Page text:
Bryant:

What did you put on paper to schedule a project?

Davenport:

You raise a very interesting point. A tremendous amount of this work was done in one's head because the identification of bottlenecks presented no difficulty. We didn't have to put anything on paper to know where the bottlenecks were going to be. We worked on getting the total job done as quickly as possible. I don't recall at any time having the equivalent of a progress chart.

Bryant:

A Gant chart?

Davenport:

What I call a PERT chart. At no time that I can recall did we use anything like that. Of course we did have schedules, but the formality of the charting method did not figure in my project control.

Bryant:

Did your supervisor have a schedule as well?

Davenport:

No.

Bryant:

Was it simply handled verbally between you?

Davenport:

Yes. My first supervisor, of course, was Louis Ridenour. Then Ivan Getting inherited Louis's assignment and finally it became Division 8 instead of Project 2. I started with Project 2, and when Division 8 was created for systems work, I became Group 81. I was in charge of the system work under Division 8 until the number of identifiable systems began to grow. Group 81 had about twenty permanent members plus many others that were assigned to the project from other groups. Division 8 also had non-systems groups to assist us.

Bryant:

How did you control the drawings for parts and subassemblies?

Davenport:

We had our own drafting staff in Division 8 that handled drawing.

Bryant:

Were draftsmen assigned to you?

Davenport:

Yes, we had draftsmen assigned. And of course a great deal of the design and construction work was parceled out. Perhaps I can clarify how we coordinated the work in this way. In the XT-1 days I had specific people assigned to the project who worked in the several "labs." There was a receiver lab, a modulator lab, an indicator lab etc. that designed and produced parts for our project. The assigned staff members and their technicians worked full time on XT-1 until their component had been installed and tested, usually some months. Regular meetings were held in which all staff members working on the project met to report progress, share ideas and attack problems. Each lab produced schematic drawings. After the system was working those same staff members were on call whenever needed. There was minimal standardization and little concern over costs at that time since XT-1 was not engineered for production.

Now once the General Electric Company and Westinghouse were involved, that was a different era. All drawings then had to flow through a single source. I was in charge as the principal liaison with the manufacturers. I had personnel who were responsible for standards and for the continuing supply of updated changes and so on.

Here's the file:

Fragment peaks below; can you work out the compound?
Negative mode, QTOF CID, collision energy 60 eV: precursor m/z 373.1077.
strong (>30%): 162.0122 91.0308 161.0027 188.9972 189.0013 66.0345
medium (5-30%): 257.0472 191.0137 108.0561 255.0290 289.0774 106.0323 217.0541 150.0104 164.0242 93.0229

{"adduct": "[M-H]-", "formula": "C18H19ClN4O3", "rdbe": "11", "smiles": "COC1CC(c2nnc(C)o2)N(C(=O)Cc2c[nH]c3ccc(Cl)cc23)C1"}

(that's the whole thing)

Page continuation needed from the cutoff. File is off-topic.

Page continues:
Bryant:

Did you keep some kind of message center to regulate the flow of drawings?

Davenport:

Yes, we did. Although that was under my general direction, but I do not recall what system was used for that. That was delegated. We had people in our Division who grew with our work. One was Jack Clemente who was a great jack of all trades. You could give Jack most any job to do. He'd handle purchasing and many other unassigned things. But the teams worked very well together.

Bryant:

What do you consider your most important contribution at Rad Lab?

Davenport:

I am personally most identified with SCR-584. There is no other contribution that I could single out other than the multiple successes of that particular project. The 584 and its several adaptations surely was my most important role.

Run-in with Luis Alvarez

Bryant:

Did you serve on the Steering Committee?

Davenport:

No. I did not serve on the Steering Committee of the Lab. The Steering Committee served as a policy making body and facilitator for the Laboratories working groups. Such a body was needed of course, but the majority of us who were responsible for getting things done were delighted to be freed from that kind of activity. The members of the Steering Committee were top notch scientists drawn into a rather non-scientific role. Each had been a successful competitive scientist and many were strong willed, which, as the Lab grew, lead to a certain amount of "political" struggle for power and influence. I'm sure that some members enjoyed both the prestige and the politics even though it may have detracted from their scientific contributions. Fortunately, very little of that atmosphere leaked beyond those of us who were Group Leaders. I was lucky that my boss, Ivan Getting, who was a member, grew very skilled in this committee job. My one experience with this phenomenon came very early in the Laboratory history when I became a fall guy.